Processing and characterization of silver-filled conductive polysulfide sealants for aerospace applications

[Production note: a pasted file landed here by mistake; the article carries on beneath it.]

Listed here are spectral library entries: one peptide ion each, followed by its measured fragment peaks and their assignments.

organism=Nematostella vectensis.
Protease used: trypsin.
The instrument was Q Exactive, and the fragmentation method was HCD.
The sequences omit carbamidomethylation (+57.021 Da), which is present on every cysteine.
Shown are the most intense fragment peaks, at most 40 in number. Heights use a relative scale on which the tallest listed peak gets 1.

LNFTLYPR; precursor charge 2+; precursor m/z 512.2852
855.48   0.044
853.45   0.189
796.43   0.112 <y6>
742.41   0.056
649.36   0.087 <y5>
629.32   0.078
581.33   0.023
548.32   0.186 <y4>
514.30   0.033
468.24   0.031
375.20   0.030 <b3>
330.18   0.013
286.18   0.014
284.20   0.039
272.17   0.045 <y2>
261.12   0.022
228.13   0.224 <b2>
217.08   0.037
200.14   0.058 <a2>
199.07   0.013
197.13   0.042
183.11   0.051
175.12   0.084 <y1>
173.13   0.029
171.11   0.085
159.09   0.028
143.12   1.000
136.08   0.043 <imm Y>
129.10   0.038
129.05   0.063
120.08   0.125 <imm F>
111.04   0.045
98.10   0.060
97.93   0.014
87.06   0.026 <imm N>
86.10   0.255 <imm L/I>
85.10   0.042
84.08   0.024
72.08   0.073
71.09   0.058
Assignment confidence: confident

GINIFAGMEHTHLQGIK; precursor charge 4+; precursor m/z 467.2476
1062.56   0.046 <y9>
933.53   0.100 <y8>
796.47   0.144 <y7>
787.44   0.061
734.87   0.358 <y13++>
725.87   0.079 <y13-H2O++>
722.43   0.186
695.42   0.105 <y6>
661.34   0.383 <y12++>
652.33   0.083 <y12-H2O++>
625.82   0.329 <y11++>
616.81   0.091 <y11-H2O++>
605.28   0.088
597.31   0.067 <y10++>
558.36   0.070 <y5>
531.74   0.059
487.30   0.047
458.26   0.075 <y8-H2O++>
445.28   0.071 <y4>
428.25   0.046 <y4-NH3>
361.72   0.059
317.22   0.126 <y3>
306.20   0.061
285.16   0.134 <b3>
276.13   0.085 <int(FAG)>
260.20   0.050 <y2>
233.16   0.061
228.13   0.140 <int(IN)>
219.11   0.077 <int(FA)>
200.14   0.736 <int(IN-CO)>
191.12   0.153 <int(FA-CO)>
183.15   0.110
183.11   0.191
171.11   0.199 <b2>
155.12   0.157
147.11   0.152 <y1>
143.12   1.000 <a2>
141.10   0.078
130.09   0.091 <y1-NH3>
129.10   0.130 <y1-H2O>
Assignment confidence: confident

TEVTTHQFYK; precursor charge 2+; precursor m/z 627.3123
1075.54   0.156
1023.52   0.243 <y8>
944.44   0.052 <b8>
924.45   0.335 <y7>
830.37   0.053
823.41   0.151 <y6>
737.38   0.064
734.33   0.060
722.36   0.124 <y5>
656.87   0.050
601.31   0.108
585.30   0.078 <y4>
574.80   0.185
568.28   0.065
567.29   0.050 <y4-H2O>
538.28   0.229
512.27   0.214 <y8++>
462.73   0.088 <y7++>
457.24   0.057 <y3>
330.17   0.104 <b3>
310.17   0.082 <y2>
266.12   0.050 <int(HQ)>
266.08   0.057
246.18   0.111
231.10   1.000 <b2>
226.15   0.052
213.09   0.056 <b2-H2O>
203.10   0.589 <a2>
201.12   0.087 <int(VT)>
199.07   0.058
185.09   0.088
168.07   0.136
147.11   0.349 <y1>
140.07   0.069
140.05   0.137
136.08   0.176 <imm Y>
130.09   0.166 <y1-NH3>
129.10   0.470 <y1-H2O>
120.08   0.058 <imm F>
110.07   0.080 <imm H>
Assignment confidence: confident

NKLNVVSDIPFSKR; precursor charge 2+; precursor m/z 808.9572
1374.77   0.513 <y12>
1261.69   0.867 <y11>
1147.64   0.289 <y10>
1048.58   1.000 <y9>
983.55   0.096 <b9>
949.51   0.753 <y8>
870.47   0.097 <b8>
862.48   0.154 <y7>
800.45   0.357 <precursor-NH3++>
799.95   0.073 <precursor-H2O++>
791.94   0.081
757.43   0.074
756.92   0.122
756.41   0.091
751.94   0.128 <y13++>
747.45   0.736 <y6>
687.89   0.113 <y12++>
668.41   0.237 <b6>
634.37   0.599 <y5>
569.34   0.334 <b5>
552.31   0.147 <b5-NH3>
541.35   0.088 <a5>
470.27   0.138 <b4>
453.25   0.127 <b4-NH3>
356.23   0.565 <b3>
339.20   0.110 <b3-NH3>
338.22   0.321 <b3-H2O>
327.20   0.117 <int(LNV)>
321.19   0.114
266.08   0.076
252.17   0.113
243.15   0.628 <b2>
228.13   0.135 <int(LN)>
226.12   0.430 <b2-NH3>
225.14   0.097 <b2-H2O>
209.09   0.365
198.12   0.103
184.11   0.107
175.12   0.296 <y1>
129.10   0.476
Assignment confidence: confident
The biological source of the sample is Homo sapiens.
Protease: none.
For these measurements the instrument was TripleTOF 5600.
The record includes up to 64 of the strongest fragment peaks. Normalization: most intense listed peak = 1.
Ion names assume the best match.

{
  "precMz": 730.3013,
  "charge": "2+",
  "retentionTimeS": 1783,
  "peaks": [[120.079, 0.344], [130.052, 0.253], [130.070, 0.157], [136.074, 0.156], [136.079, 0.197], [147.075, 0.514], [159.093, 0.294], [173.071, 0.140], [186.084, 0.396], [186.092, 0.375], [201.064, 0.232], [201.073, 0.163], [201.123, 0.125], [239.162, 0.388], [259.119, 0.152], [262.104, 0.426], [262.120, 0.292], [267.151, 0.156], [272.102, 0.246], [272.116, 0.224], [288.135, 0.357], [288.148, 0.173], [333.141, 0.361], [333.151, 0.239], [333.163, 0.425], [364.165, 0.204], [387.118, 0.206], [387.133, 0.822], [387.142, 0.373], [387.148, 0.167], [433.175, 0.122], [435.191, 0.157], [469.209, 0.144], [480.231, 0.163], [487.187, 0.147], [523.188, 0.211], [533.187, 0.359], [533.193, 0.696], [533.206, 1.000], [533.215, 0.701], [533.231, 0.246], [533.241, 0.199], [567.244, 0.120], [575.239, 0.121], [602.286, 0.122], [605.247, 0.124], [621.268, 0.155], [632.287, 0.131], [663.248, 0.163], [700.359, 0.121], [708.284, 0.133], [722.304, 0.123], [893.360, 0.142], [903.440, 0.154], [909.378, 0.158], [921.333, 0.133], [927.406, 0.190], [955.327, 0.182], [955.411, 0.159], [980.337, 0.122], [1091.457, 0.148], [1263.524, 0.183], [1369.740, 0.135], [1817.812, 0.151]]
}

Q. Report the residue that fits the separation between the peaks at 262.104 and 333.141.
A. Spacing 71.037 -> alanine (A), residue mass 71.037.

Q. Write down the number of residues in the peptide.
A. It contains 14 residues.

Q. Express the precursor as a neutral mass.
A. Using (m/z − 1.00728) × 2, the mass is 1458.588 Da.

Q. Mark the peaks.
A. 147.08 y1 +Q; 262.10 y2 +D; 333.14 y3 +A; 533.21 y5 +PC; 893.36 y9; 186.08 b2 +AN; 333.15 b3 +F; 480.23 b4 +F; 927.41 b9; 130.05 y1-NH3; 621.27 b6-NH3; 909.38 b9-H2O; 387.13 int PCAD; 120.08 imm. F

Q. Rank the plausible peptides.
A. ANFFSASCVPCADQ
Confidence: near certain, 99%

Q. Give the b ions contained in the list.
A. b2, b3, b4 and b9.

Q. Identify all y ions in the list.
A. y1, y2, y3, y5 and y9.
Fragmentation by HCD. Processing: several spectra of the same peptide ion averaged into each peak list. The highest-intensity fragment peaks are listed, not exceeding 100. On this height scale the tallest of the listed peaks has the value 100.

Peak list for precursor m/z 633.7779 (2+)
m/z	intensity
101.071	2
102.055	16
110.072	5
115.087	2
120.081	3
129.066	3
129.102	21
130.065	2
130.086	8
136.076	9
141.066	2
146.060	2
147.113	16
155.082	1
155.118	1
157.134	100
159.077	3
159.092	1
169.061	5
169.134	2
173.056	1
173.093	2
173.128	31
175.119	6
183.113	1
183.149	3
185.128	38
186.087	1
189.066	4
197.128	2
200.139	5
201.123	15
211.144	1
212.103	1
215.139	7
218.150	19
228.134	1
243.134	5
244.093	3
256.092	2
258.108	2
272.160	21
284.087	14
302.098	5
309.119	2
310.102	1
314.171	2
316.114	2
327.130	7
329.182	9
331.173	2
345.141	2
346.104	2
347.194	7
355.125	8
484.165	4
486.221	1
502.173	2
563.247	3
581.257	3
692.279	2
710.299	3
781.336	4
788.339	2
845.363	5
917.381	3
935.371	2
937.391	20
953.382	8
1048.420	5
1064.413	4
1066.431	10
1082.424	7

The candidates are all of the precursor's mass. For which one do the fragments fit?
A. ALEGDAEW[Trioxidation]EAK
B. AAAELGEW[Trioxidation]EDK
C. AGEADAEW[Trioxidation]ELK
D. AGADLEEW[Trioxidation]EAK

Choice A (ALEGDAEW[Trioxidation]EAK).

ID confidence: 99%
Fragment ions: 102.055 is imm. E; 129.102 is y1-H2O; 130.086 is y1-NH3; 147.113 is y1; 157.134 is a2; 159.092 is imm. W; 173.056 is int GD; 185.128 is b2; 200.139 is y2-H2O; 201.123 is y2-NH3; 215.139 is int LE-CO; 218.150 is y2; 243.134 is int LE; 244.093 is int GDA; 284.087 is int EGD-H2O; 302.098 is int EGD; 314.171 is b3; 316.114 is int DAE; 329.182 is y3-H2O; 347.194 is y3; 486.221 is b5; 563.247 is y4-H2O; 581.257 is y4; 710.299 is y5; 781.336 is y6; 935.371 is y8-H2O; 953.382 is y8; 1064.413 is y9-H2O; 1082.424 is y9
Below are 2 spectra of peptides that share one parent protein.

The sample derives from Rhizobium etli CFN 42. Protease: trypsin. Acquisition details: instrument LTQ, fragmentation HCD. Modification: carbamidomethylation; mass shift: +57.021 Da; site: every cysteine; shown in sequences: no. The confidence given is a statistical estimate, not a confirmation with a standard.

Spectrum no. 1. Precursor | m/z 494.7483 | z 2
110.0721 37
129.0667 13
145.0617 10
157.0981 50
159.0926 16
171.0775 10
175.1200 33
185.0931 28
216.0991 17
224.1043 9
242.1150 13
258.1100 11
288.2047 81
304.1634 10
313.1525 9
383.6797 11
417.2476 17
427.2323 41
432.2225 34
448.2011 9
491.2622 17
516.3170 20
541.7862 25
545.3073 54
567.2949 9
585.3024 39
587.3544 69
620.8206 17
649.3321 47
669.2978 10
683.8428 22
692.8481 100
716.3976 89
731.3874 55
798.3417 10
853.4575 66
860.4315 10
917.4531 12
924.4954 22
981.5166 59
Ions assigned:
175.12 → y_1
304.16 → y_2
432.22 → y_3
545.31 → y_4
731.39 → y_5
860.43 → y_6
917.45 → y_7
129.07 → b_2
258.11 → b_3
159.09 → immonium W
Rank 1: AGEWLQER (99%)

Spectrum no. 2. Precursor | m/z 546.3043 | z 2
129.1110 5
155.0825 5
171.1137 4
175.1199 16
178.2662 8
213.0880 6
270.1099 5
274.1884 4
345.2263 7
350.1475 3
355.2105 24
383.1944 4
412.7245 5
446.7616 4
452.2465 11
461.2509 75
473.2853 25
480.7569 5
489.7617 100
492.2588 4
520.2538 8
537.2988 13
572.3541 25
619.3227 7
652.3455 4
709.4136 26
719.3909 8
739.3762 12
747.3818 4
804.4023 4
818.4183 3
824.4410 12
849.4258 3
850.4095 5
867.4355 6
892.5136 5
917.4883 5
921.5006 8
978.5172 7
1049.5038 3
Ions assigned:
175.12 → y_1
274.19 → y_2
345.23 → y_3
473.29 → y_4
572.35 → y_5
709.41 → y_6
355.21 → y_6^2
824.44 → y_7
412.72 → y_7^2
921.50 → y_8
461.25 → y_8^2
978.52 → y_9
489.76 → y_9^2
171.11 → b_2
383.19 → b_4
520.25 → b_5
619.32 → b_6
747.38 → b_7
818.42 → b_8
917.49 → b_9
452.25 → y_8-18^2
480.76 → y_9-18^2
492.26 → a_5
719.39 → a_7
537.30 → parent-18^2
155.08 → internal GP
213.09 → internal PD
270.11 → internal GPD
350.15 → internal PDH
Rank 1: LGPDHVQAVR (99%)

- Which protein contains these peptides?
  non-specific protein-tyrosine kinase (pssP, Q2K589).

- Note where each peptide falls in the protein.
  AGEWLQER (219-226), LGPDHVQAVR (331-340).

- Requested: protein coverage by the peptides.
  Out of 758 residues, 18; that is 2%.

Polysulfide (PS) rubbers have been widely used as high performance sealants to line or seal aircraft fuel tanks. However, safety concerns arise when electrostatic charges are built up due to the motion of flammable fuels. In this report, electrically conductive sealants were designed in order to dissipate these hazardous charges. Silver fillers with various sizes and surface coatings were incorporated into a polysulfide matrix to make conductive sealants. The low electrical conductivity of the sealants led to the assumption that unique filler–resin interactions occurred at their interfaces. To verify this assumption, various characterization methods were employed to investigate the chemical, thermal, morphological, electrical, and mechanical properties of the sealants. In addition, carbon fillers and other room temperature-cured polymer resins were used for comparative study. The systematic analysis revealed that the formation of coordination compounds at silver/PS interfaces could block electron conduction pathways between fillers. Based on the chemical understanding, post cure thermal annealing was utilized to break the coordinated bonds and restore high conductivity (>106 S m−1) of the sealants. Conductivity change as a function of annealing temperature and time was also explored to optimize processing conditions.